Prognosis for Elderly Patients is as Favourable as for Younger Ones
Barry Goldlist, MD, FRCPC, FACP
Mental health issues in the elderly have long been rendered more confounding by the high prevalence of dementia. In the past, health care practitioners have tended to ascribe all mental health problems to 'senility'. Since it was felt that nothing could be done for these patients, little diagnostic acumen was 'wasted on these hopeless patients'. As we can see from this issue of Geriatrics and Aging, mental health problems in the elderly are both numerous and varied. Caring for these patients is not a hopeless waste of energy; it does, however, require considerable knowledge and skill. In many cases the prognosis for elderly patients is as favourable as for younger patients. Again, extensive knowledge of age-related pharmacokinetics is often required.
Even the management of dementia is no longer considered hopeless. Previous issues of Geriatrics & Aging have highlighted some of the advances in the diagnosis and management of dementia, particularly in Alzheimer's disease. Measures to prevent stroke in elderly patients, such as the wider use of antihypertensives, the use of anticoagulants in atrial fibrillation, and aspirin use for transient ischemic attacks, will also decrease the prevalence of dementia. However, there is currently a huge problem, one that will only become worse over the next few years. I am referring to the mental health problems that are so prevalent among nursing home patients.
Mental health problems in nursing homes often present as unacceptable behaviours. These span the gamut from verbal aggression, to sexual assault and physical abuse. Wandering, pacing, and repetitive vocalizations are also difficult for the staff in nursing homes (or anywhere else!) to cope with. Withdrawal from activities and 'failure to thrive' can often represent a treatable depression, as well as dementia. Nursing home patients often have multiple medical problems and even obtaining a history can be quite challenging. Because of these factors, the psychiatric diagnosis and subsequent management of nursing home patients often requires a very high degree of clinical expertise, and yet it is precisely this group of patients that is tremendously disadvantaged in terms of having access to expert psychiatric care. Previous attempts to upgrade nursing homes' capabilities to manage these patients have only been partially successful. These efforts have ignored the requirements for upgrading the skills (and perhaps the salaries) of the primary care givers, and have not constructed patterns of care that will allow easy access to specialist help. In many areas of the country, specialized psychiatric services of any type are non-existent, let alone available to the frail elderly.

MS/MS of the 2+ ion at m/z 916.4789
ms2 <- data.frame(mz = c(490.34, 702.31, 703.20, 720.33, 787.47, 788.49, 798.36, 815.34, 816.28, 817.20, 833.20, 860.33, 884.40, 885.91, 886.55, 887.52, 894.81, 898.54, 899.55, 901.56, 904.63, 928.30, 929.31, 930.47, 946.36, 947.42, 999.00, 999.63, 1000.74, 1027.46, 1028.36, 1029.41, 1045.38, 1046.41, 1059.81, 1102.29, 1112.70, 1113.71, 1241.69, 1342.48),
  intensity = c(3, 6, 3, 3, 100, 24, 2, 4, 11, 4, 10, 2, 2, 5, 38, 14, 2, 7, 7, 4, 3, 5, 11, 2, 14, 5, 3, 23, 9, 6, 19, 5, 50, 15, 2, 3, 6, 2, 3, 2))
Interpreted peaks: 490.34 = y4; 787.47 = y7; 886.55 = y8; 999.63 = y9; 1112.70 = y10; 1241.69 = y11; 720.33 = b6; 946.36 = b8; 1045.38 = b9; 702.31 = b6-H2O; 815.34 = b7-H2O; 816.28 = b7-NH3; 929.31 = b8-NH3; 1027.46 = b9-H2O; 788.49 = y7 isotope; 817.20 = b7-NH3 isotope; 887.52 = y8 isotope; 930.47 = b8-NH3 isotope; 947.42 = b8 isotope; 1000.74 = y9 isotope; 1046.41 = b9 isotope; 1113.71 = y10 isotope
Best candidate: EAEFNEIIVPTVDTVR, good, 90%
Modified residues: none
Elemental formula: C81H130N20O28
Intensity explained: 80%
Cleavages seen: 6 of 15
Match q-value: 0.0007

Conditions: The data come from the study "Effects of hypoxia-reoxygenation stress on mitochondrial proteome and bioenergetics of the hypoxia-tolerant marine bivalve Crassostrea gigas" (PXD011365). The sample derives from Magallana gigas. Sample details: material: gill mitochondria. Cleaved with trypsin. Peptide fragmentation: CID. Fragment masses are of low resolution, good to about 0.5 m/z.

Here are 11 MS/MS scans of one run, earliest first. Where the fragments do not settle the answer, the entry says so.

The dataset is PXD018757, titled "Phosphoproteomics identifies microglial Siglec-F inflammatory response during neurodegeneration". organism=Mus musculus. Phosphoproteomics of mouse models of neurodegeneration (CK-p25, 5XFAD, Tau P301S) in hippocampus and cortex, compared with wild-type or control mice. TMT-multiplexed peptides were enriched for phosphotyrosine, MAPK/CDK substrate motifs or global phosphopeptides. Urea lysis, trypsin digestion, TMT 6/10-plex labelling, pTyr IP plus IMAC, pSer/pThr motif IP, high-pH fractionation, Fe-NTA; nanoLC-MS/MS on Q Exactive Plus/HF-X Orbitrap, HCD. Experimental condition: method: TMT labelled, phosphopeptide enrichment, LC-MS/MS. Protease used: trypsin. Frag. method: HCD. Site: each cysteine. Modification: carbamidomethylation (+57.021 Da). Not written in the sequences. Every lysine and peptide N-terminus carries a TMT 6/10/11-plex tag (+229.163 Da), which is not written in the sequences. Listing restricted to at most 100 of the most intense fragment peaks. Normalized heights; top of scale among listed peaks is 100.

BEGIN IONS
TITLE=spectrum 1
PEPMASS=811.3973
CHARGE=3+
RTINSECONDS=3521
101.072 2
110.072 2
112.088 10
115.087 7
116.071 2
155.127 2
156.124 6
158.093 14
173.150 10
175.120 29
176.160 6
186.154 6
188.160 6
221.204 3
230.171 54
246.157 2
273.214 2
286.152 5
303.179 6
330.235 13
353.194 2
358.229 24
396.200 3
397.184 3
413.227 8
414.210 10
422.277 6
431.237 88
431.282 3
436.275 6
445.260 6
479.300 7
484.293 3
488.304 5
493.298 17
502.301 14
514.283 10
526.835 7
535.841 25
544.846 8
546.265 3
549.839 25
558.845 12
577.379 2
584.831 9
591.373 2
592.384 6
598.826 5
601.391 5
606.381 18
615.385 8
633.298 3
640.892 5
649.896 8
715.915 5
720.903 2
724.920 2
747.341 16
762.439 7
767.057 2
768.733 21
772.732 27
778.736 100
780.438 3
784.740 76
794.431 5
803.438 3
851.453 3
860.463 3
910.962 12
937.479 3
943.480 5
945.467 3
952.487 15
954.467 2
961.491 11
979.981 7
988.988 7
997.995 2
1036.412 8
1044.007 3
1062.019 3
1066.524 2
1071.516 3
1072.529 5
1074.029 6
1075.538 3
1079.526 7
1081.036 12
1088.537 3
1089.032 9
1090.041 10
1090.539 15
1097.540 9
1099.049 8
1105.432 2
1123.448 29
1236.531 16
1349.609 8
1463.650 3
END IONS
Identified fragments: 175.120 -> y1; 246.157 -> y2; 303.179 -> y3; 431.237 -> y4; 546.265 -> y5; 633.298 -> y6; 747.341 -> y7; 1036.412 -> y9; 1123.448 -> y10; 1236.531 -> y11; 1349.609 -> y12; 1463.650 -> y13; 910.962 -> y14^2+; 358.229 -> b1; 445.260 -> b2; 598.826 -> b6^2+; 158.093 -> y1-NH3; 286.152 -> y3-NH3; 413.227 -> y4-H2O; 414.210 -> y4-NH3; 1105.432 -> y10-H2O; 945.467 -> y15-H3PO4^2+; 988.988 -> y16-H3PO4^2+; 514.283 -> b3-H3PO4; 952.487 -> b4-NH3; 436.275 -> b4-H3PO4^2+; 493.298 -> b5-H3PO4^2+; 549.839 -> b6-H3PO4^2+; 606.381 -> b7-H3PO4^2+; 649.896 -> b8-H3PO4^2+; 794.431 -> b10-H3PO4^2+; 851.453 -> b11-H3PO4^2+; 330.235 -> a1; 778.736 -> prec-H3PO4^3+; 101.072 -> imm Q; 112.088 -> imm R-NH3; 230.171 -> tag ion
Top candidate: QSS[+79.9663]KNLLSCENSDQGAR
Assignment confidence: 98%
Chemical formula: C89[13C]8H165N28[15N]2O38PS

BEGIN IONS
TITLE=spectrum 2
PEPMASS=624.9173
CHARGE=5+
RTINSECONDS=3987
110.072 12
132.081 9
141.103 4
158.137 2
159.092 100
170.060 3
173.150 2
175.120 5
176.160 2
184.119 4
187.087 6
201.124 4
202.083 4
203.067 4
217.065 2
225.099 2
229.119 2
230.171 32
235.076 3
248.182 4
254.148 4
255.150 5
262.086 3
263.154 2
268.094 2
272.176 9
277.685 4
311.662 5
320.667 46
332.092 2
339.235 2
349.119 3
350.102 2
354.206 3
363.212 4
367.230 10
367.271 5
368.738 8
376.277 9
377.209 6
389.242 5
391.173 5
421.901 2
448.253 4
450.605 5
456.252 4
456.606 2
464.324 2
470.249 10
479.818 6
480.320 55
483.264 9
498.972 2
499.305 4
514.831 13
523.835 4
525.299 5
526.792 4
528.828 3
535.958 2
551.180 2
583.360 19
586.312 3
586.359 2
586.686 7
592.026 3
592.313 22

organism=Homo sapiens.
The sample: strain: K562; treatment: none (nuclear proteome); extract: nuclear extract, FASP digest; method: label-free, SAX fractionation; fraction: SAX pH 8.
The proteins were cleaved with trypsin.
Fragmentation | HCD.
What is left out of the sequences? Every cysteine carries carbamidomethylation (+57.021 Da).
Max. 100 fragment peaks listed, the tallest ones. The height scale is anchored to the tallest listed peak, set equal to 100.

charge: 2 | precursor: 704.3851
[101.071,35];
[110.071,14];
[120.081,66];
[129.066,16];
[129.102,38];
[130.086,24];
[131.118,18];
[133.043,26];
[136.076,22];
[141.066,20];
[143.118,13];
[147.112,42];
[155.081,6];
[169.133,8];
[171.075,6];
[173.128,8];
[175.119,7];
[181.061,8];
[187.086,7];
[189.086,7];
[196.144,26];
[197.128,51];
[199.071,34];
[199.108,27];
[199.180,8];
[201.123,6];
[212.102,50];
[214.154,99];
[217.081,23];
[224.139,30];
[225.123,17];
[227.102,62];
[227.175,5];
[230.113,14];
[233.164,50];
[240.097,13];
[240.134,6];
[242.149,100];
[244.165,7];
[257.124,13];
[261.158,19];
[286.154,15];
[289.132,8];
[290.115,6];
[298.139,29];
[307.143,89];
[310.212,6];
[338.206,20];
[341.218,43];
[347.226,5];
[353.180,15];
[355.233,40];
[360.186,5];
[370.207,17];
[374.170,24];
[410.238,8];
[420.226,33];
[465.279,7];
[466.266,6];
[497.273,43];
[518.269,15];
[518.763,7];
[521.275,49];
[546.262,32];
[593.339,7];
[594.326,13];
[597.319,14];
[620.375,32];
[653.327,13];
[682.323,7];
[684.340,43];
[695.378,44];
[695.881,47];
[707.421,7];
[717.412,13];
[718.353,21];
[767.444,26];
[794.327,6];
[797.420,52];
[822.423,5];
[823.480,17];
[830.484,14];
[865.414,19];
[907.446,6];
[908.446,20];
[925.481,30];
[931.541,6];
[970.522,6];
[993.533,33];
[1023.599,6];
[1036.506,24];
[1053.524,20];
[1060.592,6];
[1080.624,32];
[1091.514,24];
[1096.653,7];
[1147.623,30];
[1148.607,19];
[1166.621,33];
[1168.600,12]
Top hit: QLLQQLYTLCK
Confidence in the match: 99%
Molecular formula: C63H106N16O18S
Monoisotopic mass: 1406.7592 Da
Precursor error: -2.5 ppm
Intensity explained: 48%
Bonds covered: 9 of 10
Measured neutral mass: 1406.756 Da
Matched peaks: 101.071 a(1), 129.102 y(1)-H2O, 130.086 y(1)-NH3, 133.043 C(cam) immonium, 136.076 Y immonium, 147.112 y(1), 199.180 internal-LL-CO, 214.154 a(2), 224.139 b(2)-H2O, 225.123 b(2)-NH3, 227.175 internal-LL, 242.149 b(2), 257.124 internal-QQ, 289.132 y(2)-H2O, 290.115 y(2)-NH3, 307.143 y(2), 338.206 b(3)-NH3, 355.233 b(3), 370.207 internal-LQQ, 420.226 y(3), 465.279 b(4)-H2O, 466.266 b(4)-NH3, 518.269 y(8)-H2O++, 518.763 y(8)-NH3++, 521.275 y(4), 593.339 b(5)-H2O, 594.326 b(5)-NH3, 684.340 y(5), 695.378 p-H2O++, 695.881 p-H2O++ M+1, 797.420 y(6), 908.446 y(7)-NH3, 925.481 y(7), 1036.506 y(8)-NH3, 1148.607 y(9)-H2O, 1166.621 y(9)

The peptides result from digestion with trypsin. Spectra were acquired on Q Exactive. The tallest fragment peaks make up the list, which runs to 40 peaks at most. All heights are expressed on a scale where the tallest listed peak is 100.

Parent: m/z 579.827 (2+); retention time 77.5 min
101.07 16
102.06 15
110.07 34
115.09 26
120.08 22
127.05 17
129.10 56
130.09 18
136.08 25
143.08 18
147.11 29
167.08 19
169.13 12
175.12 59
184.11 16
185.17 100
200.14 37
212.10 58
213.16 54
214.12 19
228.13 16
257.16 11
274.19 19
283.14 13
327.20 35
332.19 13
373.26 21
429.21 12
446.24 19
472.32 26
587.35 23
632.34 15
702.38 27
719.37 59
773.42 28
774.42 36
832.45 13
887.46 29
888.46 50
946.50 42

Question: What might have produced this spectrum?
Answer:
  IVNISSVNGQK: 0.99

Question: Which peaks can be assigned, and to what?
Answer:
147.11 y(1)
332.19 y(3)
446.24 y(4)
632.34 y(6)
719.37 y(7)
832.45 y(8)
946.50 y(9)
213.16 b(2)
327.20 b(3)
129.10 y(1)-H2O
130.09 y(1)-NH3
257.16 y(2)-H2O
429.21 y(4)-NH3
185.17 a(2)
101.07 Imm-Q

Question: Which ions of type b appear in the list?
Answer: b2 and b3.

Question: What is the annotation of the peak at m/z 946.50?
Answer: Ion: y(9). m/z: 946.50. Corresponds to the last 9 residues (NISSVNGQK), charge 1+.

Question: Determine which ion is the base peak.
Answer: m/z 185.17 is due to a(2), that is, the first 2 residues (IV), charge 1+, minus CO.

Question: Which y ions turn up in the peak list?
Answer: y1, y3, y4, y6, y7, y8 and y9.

If we assume that the manpower issues are not going to be solved soon (or never if no initiatives are taken), what else can be done? Perhaps sessional fees for psychiatrists could be awarded to nursing homes. A great deal of psychiatric intervention in these settings involves education and support for staff, and multidisciplinary team meetings to plan comprehensive strategies for individual patients. These services are currently poorly funded, if at all. Similarly, specialist nurses and occupational therapists could be tremendously helpful, but are not currently financially feasible for nursing homes.
As well as type and expertise, the number of staff required is a problem. Family members always complain about the extent to which the staff in nursing homes are stretched. The same is true in acute hospitals, but they are not functioning as 'homes'. It would certainly be a grim existence, if in your last residence, nobody had the time to sit and talk to you for a few moments.
Many of these concerns could be tested in clinical trials, but they are difficult studies to perform and there is no great interest. Studies are available for specific medical conditions such as depression, but these trials are relatively scarce in nursing homes, and often do not address the multiplicity of issues that exist.
One of the key issues that has only recently been looked at closely, is the nature of nursing home design. No large institution can ever be truly 'home-like', but current design stresses that breaking a large institution into smaller home-like modules can be useful. For patients who wander or pace, a secure environment with ample space for physical activity can result in a dramatic decline in psychoactive drug use.
My personal activity as a member of the Chief Coroner of Ontario's Long Term Care and Review Committee has emphasized to me the difficulties that health care providers face in nursing homes. Over the past few years, the committee has reviewed cases in which an aggressive act by a resident has resulted in the death of another resident. These tragedies are becoming more frequent as nursing homes accept more and more patients with dementia and behavioural problems. Although there is no easy solution to this problem, I am not convinced that we, as a society, are even seriously trying to address this problem. Incredibly, even as the difficulty of caring for nursing home residents increases, some jurisdictions are decreasing the payments to the physicians who provide primary care for these patients. The inordinate amounts of time that conscientious physicians spend with staff in planning care for these patients are often not remunerated at all, but this topic probably warrants an editorial of it own! The recent settlement for physicians in Ontario might address some of these issues in that province which is discussed in another article in this issue.